At just this moment, the newly elected Mayor Giuliani and his top cops began to provide the right answer. Not that Giuliani or even Bratton formulated the whole policing program single-handedly, of course. The essence of political leadership is knowing what you want to accomplish, choosing the people and measures you think can make your vision a reality, and having the will and courage to provide them with the support they need to do the job. That single-minded force of will is key when you envision something pathbreaking or radical. All the forces of reactionary orthodoxy will form ranks against you and battle fiercely to avoid being proved wrong and losing their careers, reputations, or self-regard.
Since Giuliani and Bratton focused their efforts on crime hot spots, and since New York’s criminals and their victims are disproportionally African-American, the new policing strategy required flooding cops into previously unpoliced ghetto areas. Because the reigning elite orthodoxy held that it is racial injustice that impels many criminals to crime, and that punishing them for what is really society’s fault compounds the injustice, the orthodox reactionaries in the press and in the university criminology and sociology departments smeared Giuliani and Bratton with the most toxic slur that modern invective knows: racist. The cops were arresting too many blacks, went the charge, despite demonstrations that blacks were arrested or stopped no more frequently than their crime rate (according to victims’ reports) warranted. And on those few occasions when officers, whether through error or through the psychopathology that no police force can entirely screen out, shot or harmed an innocent black New Yorker, that event became irrefutable proof that the whole NYPD was out to oppress blacks. Through all the vilification, Giuliani didn’t waver, defending his cops and their enterprise steadfastly. He had the vision and the courage to see it through.
Lesson Four: Many people can’t—or won’t—see what’s in front of their own eyes. Experience is the oracle of truth, James Madison liked to say, and, for all the carping, you’d think there finally could be no arguing with the spectacularly successful result of Giuliani’s policing strategy. His administration’s great triumph, it allowed the city to come back to life, resuscitating many once-blighted minority neighborhoods, too. But pundits, profs, and pols, along with grievance mongers, race hustlers, and social-services racketeers, had too much invested in the old errors to stop nattering. As the election nears for a replacement for Mayor Michael Bloomberg—whose signal success is his unflinching support for Commissioner Kelly in continuing and refining Giuliani-style policing and driving crime down still further—the nattering is growing louder, especially since candidate Joseph Lhota, a former Giuliani deputy, has made the success of such policing a campaign issue, even as a court case challenges a key NYPD anticrime tactic.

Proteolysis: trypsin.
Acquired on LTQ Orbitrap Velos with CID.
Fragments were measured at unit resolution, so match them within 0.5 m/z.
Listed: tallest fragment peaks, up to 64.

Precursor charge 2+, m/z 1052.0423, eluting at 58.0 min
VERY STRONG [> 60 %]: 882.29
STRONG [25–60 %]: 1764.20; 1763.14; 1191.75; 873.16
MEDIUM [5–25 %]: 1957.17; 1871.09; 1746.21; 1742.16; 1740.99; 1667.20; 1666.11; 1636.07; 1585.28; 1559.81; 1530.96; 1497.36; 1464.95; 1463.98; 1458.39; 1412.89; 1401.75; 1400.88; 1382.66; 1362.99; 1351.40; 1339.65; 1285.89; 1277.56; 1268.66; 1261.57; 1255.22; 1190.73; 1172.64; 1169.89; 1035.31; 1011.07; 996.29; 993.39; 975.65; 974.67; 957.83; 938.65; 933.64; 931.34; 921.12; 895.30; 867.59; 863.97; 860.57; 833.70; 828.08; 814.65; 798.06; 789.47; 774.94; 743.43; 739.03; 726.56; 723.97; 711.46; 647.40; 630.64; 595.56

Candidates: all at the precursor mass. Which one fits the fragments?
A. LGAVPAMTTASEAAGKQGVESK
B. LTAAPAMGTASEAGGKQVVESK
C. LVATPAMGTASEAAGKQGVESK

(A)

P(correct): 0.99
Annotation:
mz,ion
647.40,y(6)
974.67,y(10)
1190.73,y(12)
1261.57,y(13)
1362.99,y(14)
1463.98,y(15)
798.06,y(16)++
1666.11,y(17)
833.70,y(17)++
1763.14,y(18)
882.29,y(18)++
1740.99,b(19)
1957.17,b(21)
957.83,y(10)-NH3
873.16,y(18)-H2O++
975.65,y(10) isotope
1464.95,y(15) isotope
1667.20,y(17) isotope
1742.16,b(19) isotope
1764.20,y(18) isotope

The recent death of Margaret Thatcher reminds us that great leaders of strong conviction, who tear up deep-rooted shibboleths to effect epochal change, need iron willpower and vast reservoirs of self-confidence. But their very successes can shade those virtues into arrogance, impatience, and contempt—whose expression will give opponents ammunition to deride the leader and devalue the successes. So in their commentary about Prime Minister Thatcher’s death and funeral, left-of-center pundits, who never forgave her for being correct, stressed not her achievements but her alleged “divisiveness.” Similarly, the New York Times, in reporting on Mayor Giuliani’s support for Lhota’s mayoral bid, calls Giuliani “a ferocious rhetorical bomb-thrower,” describes his “law-and-order policies” as “rigid,” asserts (incorrectly) that his “pursuit of a better-behaved New York” regularly “ran afoul of the First Amendment,” and tells readers that “what will grate on you” in Lhota’s candidacy will be “Mr. Giuliani’s return to the campaign trail.” There’s not a flicker of acknowledgment that those “rigid law-and-order policies,” which the paper never stopped criticizing, saved the city, or that maintaining law and order is a mayor’s chief responsibility.
Those who cannot remember the past are condemned to repeat it, says an old saw. But if, as another old saw has it, journalism is the first rough draft of history—and if ideology often distorts that rough draft, as is happening now to the history of New York’s last two decades—it is little wonder that the past’s lessons illuminate the present murkily. New Yorkers should hope that at least one of the mayoral candidates proves an apt and truthful teacher.